Breizh Poellrezh SF - Douarañ Santel
Breizh Poellrezh SF - Douarañ Santel

Although I am a fifteenth generation Sgitheanach (a true islander from Skuyö – Cloud Island – Isle of Skye) and able to trace my lineage back to the time of Somerled (c.1164) and the Viking invasion of the Western Isles, the Breton people are a kindred spirit in my eyes. My surname is a translation from Gaelic, unless you speak my mother tongue it is unpronounceable (Dhraichigh – a sept of the MacDonald clan), but on all official documents the name Dhraichigh always appears. Because of this, many people have asked me over the years why do I refer to Breizh (Brittany), now my home, as “A Nation within a State”. Well that is what it is, a similar situation to that in Catalonia (Catalunya in Catalan, Cataluña in Spanish, Catalunha in Aranese) (Spain) and the Basque Country (Pais Vasco in Spanish, Euzkadi in Basque, Pays Basque in French) (France/Spain) and to a lesser degree the United Kingdom, where you have England, Wales & Scotland, all separate nations within a greater state. Some even consider Cornwall to be a separate nation within the country of England. Even Belgium has, to a degree, a situation where there is a distinct language divide: in the south of the country the people are of French origin and speak Walloon (sometimes referred to as a French dialect) and in the north, of Dutch, Germanic origin and speak Flemish (a container for a number of quite different Dutch dialects).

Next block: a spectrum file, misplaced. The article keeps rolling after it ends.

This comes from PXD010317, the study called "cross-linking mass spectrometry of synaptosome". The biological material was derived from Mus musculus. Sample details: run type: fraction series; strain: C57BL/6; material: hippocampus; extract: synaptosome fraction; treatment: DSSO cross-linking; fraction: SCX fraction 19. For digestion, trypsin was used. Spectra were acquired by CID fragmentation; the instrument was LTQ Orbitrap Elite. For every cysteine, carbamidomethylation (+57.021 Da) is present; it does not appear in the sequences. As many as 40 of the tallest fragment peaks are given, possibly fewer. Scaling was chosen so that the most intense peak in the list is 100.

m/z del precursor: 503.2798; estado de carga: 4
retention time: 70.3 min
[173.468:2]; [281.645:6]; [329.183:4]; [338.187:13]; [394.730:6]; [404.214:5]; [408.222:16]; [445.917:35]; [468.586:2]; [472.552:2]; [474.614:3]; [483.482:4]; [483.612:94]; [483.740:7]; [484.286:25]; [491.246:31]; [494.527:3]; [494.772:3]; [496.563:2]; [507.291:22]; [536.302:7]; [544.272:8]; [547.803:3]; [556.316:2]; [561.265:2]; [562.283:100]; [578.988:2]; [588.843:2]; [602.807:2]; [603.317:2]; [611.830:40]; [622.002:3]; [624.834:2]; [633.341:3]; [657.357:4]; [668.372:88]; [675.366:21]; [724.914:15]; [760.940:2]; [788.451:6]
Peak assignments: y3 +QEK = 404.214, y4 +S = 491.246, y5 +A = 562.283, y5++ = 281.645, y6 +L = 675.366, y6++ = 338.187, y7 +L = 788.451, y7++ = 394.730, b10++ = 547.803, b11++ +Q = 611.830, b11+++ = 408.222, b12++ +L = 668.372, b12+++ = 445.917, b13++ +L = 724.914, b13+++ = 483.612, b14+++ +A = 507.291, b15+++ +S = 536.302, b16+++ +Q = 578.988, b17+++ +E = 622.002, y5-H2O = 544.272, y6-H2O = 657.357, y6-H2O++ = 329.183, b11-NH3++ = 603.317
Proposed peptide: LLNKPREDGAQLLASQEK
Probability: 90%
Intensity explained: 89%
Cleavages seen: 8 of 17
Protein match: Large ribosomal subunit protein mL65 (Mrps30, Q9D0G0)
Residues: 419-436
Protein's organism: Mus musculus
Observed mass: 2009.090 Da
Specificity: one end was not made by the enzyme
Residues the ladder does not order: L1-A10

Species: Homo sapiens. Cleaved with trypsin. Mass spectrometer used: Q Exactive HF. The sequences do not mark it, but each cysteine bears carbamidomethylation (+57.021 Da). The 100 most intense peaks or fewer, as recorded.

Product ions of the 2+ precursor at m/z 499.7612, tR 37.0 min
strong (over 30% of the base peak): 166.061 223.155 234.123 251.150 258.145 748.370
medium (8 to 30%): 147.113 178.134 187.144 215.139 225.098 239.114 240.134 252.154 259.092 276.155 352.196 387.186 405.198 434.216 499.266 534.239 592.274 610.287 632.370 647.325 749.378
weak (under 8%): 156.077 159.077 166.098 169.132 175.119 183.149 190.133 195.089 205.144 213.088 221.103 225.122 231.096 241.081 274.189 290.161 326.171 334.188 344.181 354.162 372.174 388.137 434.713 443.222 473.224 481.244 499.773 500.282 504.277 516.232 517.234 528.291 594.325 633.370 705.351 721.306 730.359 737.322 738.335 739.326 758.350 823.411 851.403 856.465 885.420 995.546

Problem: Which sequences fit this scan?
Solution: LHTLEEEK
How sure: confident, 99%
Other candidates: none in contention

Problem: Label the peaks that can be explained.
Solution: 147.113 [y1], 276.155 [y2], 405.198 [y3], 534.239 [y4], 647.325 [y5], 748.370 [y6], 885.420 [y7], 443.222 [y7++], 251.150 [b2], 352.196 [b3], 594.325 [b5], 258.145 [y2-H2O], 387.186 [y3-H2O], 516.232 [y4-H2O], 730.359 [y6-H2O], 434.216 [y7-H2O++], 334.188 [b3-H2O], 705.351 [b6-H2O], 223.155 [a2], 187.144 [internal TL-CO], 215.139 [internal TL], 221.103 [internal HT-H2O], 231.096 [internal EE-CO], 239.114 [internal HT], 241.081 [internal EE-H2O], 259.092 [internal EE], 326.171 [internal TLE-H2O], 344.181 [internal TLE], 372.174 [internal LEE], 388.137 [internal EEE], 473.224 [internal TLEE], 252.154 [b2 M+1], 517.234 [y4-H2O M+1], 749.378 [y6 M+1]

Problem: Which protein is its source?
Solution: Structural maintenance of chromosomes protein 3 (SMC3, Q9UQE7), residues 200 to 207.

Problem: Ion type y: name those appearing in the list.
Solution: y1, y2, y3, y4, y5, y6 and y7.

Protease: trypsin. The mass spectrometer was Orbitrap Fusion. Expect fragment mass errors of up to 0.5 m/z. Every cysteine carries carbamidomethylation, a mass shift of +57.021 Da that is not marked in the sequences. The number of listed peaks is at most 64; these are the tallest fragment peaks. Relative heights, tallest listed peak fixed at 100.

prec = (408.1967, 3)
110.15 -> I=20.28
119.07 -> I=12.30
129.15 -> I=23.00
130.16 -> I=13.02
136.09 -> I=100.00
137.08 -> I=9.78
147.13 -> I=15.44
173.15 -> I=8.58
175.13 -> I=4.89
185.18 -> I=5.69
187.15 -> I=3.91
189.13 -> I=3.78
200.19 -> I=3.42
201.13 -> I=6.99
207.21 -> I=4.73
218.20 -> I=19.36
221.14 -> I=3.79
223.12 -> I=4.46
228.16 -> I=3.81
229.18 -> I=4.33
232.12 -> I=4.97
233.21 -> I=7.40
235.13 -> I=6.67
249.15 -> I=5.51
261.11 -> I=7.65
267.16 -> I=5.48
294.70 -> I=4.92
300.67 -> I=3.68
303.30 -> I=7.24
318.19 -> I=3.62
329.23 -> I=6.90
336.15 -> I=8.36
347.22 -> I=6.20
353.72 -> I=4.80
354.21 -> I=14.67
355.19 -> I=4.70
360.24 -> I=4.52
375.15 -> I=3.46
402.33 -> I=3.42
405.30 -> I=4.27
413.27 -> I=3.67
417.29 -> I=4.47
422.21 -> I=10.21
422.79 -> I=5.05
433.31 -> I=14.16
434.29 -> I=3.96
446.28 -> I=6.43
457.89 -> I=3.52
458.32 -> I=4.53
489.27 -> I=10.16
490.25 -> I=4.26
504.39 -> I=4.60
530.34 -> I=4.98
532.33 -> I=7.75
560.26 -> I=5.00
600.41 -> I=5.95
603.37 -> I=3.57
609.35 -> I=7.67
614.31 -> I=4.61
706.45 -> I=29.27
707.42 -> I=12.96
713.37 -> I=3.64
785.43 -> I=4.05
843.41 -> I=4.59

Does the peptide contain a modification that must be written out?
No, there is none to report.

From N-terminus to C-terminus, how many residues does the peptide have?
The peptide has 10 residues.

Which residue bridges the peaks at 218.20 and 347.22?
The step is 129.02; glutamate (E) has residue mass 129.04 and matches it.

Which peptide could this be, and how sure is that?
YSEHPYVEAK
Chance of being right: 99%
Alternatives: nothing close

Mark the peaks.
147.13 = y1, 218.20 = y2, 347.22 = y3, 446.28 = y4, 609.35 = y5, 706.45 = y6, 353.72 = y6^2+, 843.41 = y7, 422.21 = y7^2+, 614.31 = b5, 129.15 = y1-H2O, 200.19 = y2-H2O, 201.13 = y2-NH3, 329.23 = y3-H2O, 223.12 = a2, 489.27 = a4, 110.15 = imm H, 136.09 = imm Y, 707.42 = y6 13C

The common denominator between them all is that they have their own language, and no it is not a dialect it’s a totally separate language, that is spoken, by most of their people. In the vast majority of cases the language is exclusive to any given nation and figures prominently in their self-definition. However, these people are usually bi-lingual, in as much as they speak, read and write their native languages (Basque, Breton, Catalan, Flemish, Gaelic, Walloon, Welsh) and the language of the “state” such as English, French or Spanish. Many of you will ask: “Aren’t these dead languages?” No they are certainly not, they are in everyday use by millions of people, it’s just that certain “states” are attempting to make you think that is the case, the French constitution, for instance, states categorically that the language of the Republic of France is FRENCH – no mention is made of Brezhoneg (Breton)!! A certain M.Chirac, in his wisdom, has refused to allow a small constitutional change, so, having steadfastly refused to sign Article 27 of the Declaration of Civil and Political Rights which would obligate it to respect the linguistic rights of Bretons, France is not in a position to sign the European Charter of Indigenous Minority Languages even though Brezhoneg is now legally admissible in court. However, since there is little funding for Breton interpreters, and since only activists have tried thus far to enforce use of the language in court (and often been told by the judge to speak French), it is hard to tell what would happen today if a monolingual Breton elder appeared in court. The same struggle also covers the ability to write cheques in Brezhoneg, which has also been found admissible by the French courts. In practice if a Breton speaker shows up at a government office, and cannot be understood by the clerk, it is not unusual for the clerk to go and find someone who understands Brezhoneg. In my part of Breizh it is not uncommon for government workers, doctors, nurses, shopkeepers, lawyers, etc. who actually, are very often, either understand Brezhoneg or understand some of it are dealing with a Breton speaker, who is not really fluent in French, the language they will speak is a mixture of both. The main words will be Brezhoneg, the grammar mostly French, the order of the words very close to Brezhoneg. Unfortunately this happens when a “state” is trying to remove a minority language from a section of its population and where the speech of the minority language is being corrupted by more and more intrusions both grammatically and vocabulary wise from the dominant language. However, such accommodations are by no means guaranteed by law, and thus, has caused a furore in many provinces, none more so than in Breizh, where 93% of the population are said to be proud of their heritage.